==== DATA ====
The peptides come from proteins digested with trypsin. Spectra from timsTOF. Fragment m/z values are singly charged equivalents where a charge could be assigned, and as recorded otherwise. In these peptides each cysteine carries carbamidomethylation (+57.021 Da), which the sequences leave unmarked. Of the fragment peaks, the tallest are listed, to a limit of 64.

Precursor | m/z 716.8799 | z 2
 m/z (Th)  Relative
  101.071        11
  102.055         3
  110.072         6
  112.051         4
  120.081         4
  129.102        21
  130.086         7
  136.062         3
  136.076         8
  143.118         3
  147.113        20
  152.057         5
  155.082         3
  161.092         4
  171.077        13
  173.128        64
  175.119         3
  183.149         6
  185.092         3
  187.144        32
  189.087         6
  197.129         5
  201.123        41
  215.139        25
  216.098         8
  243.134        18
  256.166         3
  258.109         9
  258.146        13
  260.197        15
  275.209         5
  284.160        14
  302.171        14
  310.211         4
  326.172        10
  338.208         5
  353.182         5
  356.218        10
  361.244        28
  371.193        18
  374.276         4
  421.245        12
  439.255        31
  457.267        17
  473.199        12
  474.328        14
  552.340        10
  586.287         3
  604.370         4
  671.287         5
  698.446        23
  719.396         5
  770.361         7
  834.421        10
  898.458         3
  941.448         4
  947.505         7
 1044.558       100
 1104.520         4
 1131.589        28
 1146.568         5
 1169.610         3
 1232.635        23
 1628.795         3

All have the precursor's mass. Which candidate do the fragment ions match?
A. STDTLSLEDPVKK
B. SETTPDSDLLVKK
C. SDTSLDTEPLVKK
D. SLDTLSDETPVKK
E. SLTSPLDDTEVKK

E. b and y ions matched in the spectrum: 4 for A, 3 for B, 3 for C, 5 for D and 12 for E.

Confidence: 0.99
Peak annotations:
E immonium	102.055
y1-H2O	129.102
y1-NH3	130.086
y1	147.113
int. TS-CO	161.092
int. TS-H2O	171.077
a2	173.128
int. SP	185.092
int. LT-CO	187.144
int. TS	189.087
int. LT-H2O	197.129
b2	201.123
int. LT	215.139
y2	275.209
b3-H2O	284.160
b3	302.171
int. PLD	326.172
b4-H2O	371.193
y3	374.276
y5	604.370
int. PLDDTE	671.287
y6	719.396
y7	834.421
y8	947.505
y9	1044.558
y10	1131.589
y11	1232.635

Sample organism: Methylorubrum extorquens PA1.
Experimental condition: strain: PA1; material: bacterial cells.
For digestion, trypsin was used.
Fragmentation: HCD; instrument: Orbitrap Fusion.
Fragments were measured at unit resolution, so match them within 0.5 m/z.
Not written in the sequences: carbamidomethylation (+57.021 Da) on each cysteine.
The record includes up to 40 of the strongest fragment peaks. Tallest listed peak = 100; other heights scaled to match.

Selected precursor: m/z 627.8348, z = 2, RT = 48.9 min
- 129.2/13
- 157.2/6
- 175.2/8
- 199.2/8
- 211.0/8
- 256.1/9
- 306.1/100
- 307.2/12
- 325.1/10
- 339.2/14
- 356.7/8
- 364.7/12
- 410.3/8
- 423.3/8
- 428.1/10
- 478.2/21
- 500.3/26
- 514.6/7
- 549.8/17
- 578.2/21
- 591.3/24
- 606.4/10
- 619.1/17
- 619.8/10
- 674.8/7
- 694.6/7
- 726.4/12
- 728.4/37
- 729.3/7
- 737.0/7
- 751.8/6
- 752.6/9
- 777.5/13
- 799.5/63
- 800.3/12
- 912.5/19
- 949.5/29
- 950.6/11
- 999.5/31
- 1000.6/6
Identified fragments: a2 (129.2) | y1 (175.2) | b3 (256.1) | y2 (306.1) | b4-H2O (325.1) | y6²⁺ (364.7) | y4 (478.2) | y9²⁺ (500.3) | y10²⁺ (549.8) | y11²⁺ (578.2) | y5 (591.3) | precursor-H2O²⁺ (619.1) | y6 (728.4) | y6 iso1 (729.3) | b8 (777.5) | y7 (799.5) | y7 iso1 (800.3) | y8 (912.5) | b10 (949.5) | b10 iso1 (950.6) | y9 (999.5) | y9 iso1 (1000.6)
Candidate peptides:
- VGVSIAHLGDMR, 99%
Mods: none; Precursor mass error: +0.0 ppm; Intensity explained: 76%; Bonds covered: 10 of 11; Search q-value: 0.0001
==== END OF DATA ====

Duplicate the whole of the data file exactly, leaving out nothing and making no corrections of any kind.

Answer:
The peptides come from proteins digested with trypsin. Spectra from timsTOF. Fragment m/z values are singly charged equivalents where a charge could be assigned, and as recorded otherwise. In these peptides each cysteine carries carbamidomethylation (+57.021 Da), which the sequences leave unmarked. Of the fragment peaks, the tallest are listed, to a limit of 64.

Precursor | m/z 716.8799 | z 2
 m/z (Th)  Relative
  101.071        11
  102.055         3
  110.072         6
  112.051         4
  120.081         4
  129.102        21
  130.086         7
  136.062         3
  136.076         8
  143.118         3
  147.113        20
  152.057         5
  155.082         3
  161.092         4
  171.077        13
  173.128        64
  175.119         3
  183.149         6
  185.092         3
  187.144        32
  189.087         6
  197.129         5
  201.123        41
  215.139        25
  216.098         8
  243.134        18
  256.166         3
  258.109         9
  258.146        13
  260.197        15
  275.209         5
  284.160        14
  302.171        14
  310.211         4
  326.172        10
  338.208         5
  353.182         5
  356.218        10
  361.244        28
  371.193        18
  374.276         4
  421.245        12
  439.255        31
  457.267        17
  473.199        12
  474.328        14
  552.340        10
  586.287         3
  604.370         4
  671.287         5
  698.446        23
  719.396         5
  770.361         7
  834.421        10
  898.458         3
  941.448         4
  947.505         7
 1044.558       100
 1104.520         4
 1131.589        28
 1146.568         5
 1169.610         3
 1232.635        23
 1628.795         3

All have the precursor's mass. Which candidate do the fragment ions match?
A. STDTLSLEDPVKK
B. SETTPDSDLLVKK
C. SDTSLDTEPLVKK
D. SLDTLSDETPVKK
E. SLTSPLDDTEVKK

E. b and y ions matched in the spectrum: 4 for A, 3 for B, 3 for C, 5 for D and 12 for E.

Confidence: 0.99
Peak annotations:
E immonium	102.055
y1-H2O	129.102
y1-NH3	130.086
y1	147.113
int. TS-CO	161.092
int. TS-H2O	171.077
a2	173.128
int. SP	185.092
int. LT-CO	187.144
int. TS	189.087
int. LT-H2O	197.129
b2	201.123
int. LT	215.139
y2	275.209
b3-H2O	284.160
b3	302.171
int. PLD	326.172
b4-H2O	371.193
y3	374.276
y5	604.370
int. PLDDTE	671.287
y6	719.396
y7	834.421
y8	947.505
y9	1044.558
y10	1131.589
y11	1232.635

Sample organism: Methylorubrum extorquens PA1.
Experimental condition: strain: PA1; material: bacterial cells.
For digestion, trypsin was used.
Fragmentation: HCD; instrument: Orbitrap Fusion.
Fragments were measured at unit resolution, so match them within 0.5 m/z.
Not written in the sequences: carbamidomethylation (+57.021 Da) on each cysteine.
The record includes up to 40 of the strongest fragment peaks. Tallest listed peak = 100; other heights scaled to match.

Selected precursor: m/z 627.8348, z = 2, RT = 48.9 min
- 129.2/13
- 157.2/6
- 175.2/8
- 199.2/8
- 211.0/8
- 256.1/9
- 306.1/100
- 307.2/12
- 325.1/10
- 339.2/14
- 356.7/8
- 364.7/12
- 410.3/8
- 423.3/8
- 428.1/10
- 478.2/21
- 500.3/26
- 514.6/7
- 549.8/17
- 578.2/21
- 591.3/24
- 606.4/10
- 619.1/17
- 619.8/10
- 674.8/7
- 694.6/7
- 726.4/12
- 728.4/37
- 729.3/7
- 737.0/7
- 751.8/6
- 752.6/9
- 777.5/13
- 799.5/63
- 800.3/12
- 912.5/19
- 949.5/29
- 950.6/11
- 999.5/31
- 1000.6/6
Identified fragments: a2 (129.2) | y1 (175.2) | b3 (256.1) | y2 (306.1) | b4-H2O (325.1) | y6²⁺ (364.7) | y4 (478.2) | y9²⁺ (500.3) | y10²⁺ (549.8) | y11²⁺ (578.2) | y5 (591.3) | precursor-H2O²⁺ (619.1) | y6 (728.4) | y6 iso1 (729.3) | b8 (777.5) | y7 (799.5) | y7 iso1 (800.3) | y8 (912.5) | b10 (949.5) | b10 iso1 (950.6) | y9 (999.5) | y9 iso1 (1000.6)
Candidate peptides:
- VGVSIAHLGDMR, 99%
Mods: none; Precursor mass error: +0.0 ppm; Intensity explained: 76%; Bonds covered: 10 of 11; Search q-value: 0.0001